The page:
The use of non-standard approaches for the assessment of short-term economic developments in the euro area in the context of COVID-19 warrants caution. On the one hand, some of the tools share the ad hoc nature of the assessment (e.g. selection of extreme quantiles) and of the adjustments to the model specifications (e.g. PMI GDP tracker) to capture the effects of the crisis. On the other hand, some of the non-standard data (e.g. high-frequency indicators, Oxford Stringency Index) are characterised by complex seasonal patterns or very short samples. This implies that the use of each individual tool is subject to a considerable degree of judgment, particularly as to the type of adjustment needed. Some of these tools are specifically tailored to the pandemic shock and may become redundant as economic dynamics normalise. Despite their shortcomings, these tools have significantly improved upon the standard toolkit used for the assessment of euro area real GDP in real time and will continue to be employed to inform the judgment exercised and included in the ECB staff macroeconomic projections and needed to assess the impact of the second wave of the pandemic on the economy. Since a return to “normality” appears unlikely over the short term, the COVID-19-adjusted approaches described are expected to remain insightful for real GDP growth until reaching the stage of widespread immunity.

[1]See also Lenza, M. and Primiceri, G.E., “How to estimate a VAR after March 2020”, Working Paper Series, No 2461, ECB, August 2020.
[2]For further details, see also Battistini, N. and Stoevsky, G., “Alternative scenarios for the impact of the COVID-19 pandemic on economic activity in the euro area”, Economic Bulletin, Issue 3, ECB, 2020.
[3]See also Hale, T., Angrist, N., Cameron-Blake, E., Hallas, L., Kira, B., Majumdar, S., Petherick, A., Phillips, T., Tatlow, H., and Webster, S., “Oxford COVID-19 Government Response Tracker,” Blavatnik School of Government, 2020.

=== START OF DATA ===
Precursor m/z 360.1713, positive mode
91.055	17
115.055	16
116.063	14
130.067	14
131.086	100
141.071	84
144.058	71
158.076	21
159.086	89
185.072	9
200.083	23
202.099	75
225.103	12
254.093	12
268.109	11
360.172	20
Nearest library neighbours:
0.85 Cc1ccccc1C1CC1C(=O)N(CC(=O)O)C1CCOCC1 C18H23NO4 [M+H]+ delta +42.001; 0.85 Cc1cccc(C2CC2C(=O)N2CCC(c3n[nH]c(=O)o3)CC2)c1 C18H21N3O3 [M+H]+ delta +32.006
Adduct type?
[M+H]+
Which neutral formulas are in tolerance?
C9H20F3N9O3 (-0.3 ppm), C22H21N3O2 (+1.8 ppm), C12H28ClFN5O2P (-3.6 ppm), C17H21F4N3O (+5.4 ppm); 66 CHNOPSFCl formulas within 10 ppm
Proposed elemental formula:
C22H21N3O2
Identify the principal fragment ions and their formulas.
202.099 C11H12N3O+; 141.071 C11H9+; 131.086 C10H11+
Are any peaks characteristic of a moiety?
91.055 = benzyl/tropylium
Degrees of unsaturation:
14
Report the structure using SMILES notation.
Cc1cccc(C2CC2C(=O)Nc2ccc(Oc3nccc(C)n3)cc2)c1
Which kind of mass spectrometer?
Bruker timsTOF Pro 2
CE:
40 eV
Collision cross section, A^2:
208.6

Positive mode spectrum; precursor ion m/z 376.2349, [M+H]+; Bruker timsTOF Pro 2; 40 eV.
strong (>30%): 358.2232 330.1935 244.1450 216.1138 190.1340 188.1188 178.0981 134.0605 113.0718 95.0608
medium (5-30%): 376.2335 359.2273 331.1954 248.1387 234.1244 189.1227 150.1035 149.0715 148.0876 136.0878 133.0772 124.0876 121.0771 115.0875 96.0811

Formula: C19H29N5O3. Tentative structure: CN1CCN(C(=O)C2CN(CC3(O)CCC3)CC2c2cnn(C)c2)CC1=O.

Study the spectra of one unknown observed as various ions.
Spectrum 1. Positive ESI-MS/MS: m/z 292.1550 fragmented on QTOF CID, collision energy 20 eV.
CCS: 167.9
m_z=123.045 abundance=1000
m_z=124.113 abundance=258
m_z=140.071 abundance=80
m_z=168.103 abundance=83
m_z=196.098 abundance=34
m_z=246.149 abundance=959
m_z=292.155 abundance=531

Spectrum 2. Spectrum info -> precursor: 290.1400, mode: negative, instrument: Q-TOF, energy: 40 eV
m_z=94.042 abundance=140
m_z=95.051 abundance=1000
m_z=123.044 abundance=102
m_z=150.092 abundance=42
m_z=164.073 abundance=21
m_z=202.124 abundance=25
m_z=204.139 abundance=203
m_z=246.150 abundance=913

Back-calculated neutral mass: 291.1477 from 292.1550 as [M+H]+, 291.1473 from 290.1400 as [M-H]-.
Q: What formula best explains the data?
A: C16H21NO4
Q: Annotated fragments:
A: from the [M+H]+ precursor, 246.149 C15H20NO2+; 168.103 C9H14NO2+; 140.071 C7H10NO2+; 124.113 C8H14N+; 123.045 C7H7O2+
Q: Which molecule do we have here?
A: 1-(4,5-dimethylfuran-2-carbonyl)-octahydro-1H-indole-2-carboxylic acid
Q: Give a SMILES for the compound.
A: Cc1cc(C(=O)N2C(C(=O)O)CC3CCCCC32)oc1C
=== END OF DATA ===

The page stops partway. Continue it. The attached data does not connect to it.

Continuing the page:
[4]See Hinge, D., “COVID-19 policy-making and the need for high-speed data”,, August 2020.
[5]See Bańbura, M. and Saiz, L., “Short-term forecasting of euro area economic activity at the ECB”, Economic Bulletin, Issue 2, ECB, 2020.
[6]The linear PMI rule means that real GDP growth equals 10% of the (quarterly average of the) difference of the PMI from 50. For further details on this PMI-based GDP tracker rule, see de Bondt, G.J., “A PMI-based real GDP tracker for the euro area”, Journal of Business Cycle Research, Springer, Centre for International Research on Economic Tendency Surveys (CIRET), Vol. 15(2), December 2019, pp. 147-170.
[7]A PMI non-linear rule, applied to monthly data, adds the quadratic PMI composite output to the linear rule, with the latter adjusted from 10% to 15%, all of which based on pre-COVID-19 quantile regression estimations using the 10% lowest growth observations. A PMI non-linear rule using a ratio approach means that real GDP growth equals real GDP growth in the previous quarter multiplied by the ratio of a PMI-based measure in the current quarter to its value in the previous quarter. This PMI-based measure is equal to 15% of the (quarterly average of) the difference of the PMI from 50, less 5% of the same difference in the previous quarter.
[8]See Adrian, T., Boyarchenko, N. and D. Giannone, “Vulnerable Growth”, American Economic Review, 109 (4), 2019, pp.1263-89. For application to the pandemic in a panel setting, see De Santis, R.A. and W. Van der Veken, “Macroeconomic risks across the globe due to the Spanish Flu”, Working Paper Series, No 2466, ECB, November 2020. For application to the euro area, see also Figueres, J.M. and M. Jarociński, “Vulnerable growth in the euro area: Measuring the financial conditions”, Economic Letters, Vol. 191, June 2020.
[9]The 5% right tail of the conditional distribution forecasts real GDP growth at 5.6% in the third quarter of 2020.